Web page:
Skip to main content

VIEW LARGER COVER

The American Community Survey (ACS) was conceptualized as a replacement to the census long form, which collected detailed population and housing data from a sample of the U.S. population, once a decade, as part of the decennial census operations. The long form was traditionally the main source of socio-economic information for areas below the national level. The data provided for small areas, such as counties, municipalities, and neighborhoods is what made the long form unique, and what makes the ACS unique today. Since the successful transition from the decennial long form in 2005, the ACS has become an invaluable resource for many stakeholders, particularly for meeting national and state level data needs. However, due to inadequate sample sizes, a major challenge for the survey is producing reliable estimates for smaller geographic areas, which is a concern because of the unique role fulfilled by the long form, and now the ACS, of providing data with a geographic granularity that no other federal survey could provide. In addition to the primary challenge associated with the reliability of the estimates, this is also a good time to assess other aspects of the survey in order to identify opportunities for refinement based on the experience of the first few years.

Realizing the Potential of the American Community Survey provides input on ways of improving the ACS, focusing on two priority areas: identifying methods that could improve the quality of the data available for small areas, and suggesting changes that would increase the survey's efficiency in responding to new data needs. This report considers changes that the ACS office should consider over the course of the next few years in order to further improve the ACS data. The recommendations of Realizing the Potential of the American Community Survey will help the Census Bureau improve performance in several areas, which may ultimately lead to improved data products as the survey enters its next decade.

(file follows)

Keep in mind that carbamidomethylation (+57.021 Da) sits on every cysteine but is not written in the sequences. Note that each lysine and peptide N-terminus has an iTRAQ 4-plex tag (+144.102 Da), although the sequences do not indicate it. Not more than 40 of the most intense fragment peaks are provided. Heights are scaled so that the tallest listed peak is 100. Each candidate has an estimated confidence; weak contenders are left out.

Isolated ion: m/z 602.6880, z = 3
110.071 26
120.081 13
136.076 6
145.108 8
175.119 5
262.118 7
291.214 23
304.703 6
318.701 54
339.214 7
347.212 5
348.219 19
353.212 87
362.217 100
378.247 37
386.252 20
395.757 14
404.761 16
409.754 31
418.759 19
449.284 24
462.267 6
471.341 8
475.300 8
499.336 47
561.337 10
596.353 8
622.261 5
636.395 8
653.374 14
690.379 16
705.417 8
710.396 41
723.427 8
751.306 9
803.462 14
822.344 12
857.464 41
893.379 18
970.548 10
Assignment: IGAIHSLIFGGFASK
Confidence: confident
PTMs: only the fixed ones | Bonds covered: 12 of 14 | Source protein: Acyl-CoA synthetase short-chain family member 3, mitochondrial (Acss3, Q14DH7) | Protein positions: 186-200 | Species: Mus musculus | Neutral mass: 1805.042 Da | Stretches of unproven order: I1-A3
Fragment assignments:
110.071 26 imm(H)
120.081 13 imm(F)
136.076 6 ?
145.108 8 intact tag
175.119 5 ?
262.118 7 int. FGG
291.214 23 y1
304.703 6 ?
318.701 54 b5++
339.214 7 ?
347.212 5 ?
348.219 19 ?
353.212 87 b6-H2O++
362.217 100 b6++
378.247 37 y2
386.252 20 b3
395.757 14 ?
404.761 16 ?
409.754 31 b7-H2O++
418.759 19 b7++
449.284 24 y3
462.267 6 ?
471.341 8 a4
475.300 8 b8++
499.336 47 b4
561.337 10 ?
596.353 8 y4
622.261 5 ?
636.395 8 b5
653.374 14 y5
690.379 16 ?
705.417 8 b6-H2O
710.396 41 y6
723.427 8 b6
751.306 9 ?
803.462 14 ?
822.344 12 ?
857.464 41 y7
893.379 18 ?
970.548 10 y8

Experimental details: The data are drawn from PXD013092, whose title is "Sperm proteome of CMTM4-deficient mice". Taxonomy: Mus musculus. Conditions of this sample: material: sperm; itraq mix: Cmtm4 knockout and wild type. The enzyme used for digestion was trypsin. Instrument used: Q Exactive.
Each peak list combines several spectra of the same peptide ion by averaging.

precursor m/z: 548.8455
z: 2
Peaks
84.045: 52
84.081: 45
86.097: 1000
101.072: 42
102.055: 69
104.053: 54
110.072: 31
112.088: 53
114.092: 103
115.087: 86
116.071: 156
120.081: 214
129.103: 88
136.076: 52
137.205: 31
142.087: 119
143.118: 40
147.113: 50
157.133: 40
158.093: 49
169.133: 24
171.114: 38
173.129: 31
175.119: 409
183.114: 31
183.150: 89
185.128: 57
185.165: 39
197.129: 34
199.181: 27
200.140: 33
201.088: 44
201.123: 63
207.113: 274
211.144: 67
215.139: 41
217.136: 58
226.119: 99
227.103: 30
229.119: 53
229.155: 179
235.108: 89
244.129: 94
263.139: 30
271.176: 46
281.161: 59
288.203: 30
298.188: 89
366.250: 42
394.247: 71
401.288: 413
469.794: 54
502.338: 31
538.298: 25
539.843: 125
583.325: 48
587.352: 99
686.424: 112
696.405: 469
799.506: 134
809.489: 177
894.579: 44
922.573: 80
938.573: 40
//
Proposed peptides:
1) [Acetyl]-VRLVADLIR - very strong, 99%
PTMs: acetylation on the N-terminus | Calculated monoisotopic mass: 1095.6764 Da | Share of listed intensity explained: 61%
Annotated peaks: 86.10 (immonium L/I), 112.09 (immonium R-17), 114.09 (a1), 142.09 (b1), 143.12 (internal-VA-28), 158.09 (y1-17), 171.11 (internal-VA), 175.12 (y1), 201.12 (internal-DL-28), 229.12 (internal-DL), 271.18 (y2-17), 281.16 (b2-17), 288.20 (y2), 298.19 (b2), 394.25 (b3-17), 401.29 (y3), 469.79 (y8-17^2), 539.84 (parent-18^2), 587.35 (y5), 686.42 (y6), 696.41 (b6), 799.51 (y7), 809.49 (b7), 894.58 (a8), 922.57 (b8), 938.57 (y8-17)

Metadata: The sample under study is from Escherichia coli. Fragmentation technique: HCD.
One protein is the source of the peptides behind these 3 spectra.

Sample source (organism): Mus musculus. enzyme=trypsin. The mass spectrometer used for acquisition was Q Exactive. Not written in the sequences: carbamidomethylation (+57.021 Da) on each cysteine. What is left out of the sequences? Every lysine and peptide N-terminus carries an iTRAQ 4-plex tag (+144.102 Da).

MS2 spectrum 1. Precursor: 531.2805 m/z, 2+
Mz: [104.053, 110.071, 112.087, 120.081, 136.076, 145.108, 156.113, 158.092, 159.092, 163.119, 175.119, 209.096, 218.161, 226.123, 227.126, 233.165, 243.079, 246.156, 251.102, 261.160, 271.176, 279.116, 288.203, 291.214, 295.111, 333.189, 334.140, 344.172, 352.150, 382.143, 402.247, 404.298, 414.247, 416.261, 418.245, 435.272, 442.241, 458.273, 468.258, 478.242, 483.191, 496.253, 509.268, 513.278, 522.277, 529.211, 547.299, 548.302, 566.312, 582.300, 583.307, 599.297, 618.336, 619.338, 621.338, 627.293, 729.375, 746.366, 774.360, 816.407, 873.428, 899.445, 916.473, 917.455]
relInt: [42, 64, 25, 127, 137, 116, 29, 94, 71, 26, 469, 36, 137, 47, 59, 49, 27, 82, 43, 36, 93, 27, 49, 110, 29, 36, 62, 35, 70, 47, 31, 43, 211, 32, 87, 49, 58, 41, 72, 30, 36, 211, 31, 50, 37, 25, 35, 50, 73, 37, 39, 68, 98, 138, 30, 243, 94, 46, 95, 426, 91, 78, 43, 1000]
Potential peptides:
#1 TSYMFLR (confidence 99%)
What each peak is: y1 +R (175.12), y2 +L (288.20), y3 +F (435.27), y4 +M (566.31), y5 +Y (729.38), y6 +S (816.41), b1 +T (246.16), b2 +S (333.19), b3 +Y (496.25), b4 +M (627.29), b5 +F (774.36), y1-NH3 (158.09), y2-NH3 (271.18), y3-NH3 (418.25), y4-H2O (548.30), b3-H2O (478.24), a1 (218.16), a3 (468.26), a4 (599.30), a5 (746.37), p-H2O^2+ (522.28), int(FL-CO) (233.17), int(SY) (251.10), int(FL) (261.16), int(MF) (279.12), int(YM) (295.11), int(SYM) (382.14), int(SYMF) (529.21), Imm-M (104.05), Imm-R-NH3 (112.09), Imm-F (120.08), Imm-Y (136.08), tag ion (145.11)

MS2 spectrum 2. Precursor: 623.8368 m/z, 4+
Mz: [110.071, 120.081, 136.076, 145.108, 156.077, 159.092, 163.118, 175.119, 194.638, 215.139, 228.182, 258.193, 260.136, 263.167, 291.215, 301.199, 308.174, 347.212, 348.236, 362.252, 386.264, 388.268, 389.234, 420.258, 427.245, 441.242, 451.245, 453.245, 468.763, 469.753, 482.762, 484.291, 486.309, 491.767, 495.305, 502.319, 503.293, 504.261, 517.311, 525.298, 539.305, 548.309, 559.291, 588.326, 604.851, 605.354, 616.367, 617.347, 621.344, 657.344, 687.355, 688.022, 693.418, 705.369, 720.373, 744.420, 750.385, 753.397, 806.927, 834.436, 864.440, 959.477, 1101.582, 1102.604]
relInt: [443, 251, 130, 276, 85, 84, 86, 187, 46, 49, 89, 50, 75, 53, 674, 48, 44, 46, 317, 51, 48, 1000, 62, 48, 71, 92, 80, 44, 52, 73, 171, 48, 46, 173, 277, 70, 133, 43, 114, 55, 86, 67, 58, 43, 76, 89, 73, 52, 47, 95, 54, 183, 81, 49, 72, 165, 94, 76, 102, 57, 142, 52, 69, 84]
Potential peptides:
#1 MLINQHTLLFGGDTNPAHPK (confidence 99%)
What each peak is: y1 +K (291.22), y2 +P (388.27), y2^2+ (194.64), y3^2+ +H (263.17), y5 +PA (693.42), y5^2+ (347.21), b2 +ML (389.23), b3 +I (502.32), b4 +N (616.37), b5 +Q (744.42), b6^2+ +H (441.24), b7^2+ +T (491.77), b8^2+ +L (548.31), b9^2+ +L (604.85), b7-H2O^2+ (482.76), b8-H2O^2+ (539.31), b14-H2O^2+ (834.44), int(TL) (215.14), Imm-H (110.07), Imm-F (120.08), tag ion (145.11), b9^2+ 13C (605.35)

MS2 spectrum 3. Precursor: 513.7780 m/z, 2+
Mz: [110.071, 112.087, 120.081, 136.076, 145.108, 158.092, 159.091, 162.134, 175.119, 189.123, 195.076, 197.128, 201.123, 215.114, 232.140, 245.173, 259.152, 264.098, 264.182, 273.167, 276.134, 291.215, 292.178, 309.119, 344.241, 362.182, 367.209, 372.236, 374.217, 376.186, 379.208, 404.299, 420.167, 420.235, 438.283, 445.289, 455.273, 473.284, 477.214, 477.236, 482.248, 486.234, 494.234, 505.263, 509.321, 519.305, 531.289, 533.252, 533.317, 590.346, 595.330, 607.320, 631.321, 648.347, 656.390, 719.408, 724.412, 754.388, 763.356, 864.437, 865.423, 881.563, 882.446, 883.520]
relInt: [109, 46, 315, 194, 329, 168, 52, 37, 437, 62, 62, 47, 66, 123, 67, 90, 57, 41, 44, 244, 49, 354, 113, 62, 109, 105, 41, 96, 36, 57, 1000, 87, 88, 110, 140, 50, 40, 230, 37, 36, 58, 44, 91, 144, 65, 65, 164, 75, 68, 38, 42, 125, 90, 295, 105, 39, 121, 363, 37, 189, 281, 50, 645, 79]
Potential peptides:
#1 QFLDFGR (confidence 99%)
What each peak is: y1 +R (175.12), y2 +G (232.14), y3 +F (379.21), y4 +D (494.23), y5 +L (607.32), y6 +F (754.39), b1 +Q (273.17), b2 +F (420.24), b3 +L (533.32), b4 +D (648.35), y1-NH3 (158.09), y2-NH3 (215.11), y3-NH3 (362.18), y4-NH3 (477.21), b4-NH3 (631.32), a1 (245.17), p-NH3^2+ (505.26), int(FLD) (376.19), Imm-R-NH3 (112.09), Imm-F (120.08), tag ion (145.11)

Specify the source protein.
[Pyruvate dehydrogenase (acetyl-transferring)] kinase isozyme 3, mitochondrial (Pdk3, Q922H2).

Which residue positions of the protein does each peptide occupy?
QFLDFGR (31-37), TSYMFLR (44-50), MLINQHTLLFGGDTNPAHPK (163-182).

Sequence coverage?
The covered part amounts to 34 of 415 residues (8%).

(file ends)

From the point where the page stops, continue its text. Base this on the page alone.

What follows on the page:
Suggested Citation

National Research Council. 2015. Realizing the Potential of the American Community Survey: Challenges, Tradeoffs, and Opportunities. Washington, DC: The National Academies Press. https://doi.org/10.17226/21653.

Import this citation to:

Publication Info

314 pages | 6 x 9 | 

ISBNs: 
  • Paperback:  978-0-309-36678-6
  • Ebook:  978-0-309-36681-6
DOI: https://doi.org/10.17226/21653

Copyright Information

The National Academies Press (NAP) has partnered with Copyright Clearance Center's Rightslink service to offer you a variety of options for reusing NAP content. Through Rightslink, you may request permission to reprint NAP content in another publication, course pack, secure website, or other media. Rightslink allows you to instantly obtain permission, pay related fees, and print a license directly from the NAP website. The complete terms and conditions of your reuse license can be found in the license agreement that will be made available to you during the online order process. To request permission through Rightslink you are required to create an account by filling out a simple online form. The following list describes license reuses offered by the National Academies Press (NAP) through Rightslink:

  • Republish text, tables, figures, or images in print
  • Post on a secure Intranet/Extranet website
  • Use in a PowerPoint Presentation
  • Distribute via CD-ROM
  • Photocopy

Click here to obtain permission for the above reuses.If you have questions or comments concerning the Rightslink service, please contact:

Rightslink Customer Care
Tel (toll free): 877/622-5543
Tel: 978/777-9929
E-mail: customercare@copyright.com
Web: http://www.rightslink.com

To request permission to distribute a PDF, please contact our Customer Service Department at 800-624-6242 for pricing.

To request permission to translate a book published by the National Academies Press or its imprint, the Joseph Henry Press, pleaseclick here to view more information.

Loading stats for Realizing the Potential of the American Community Survey: Challenges, Tradeoffs, and Opportunities...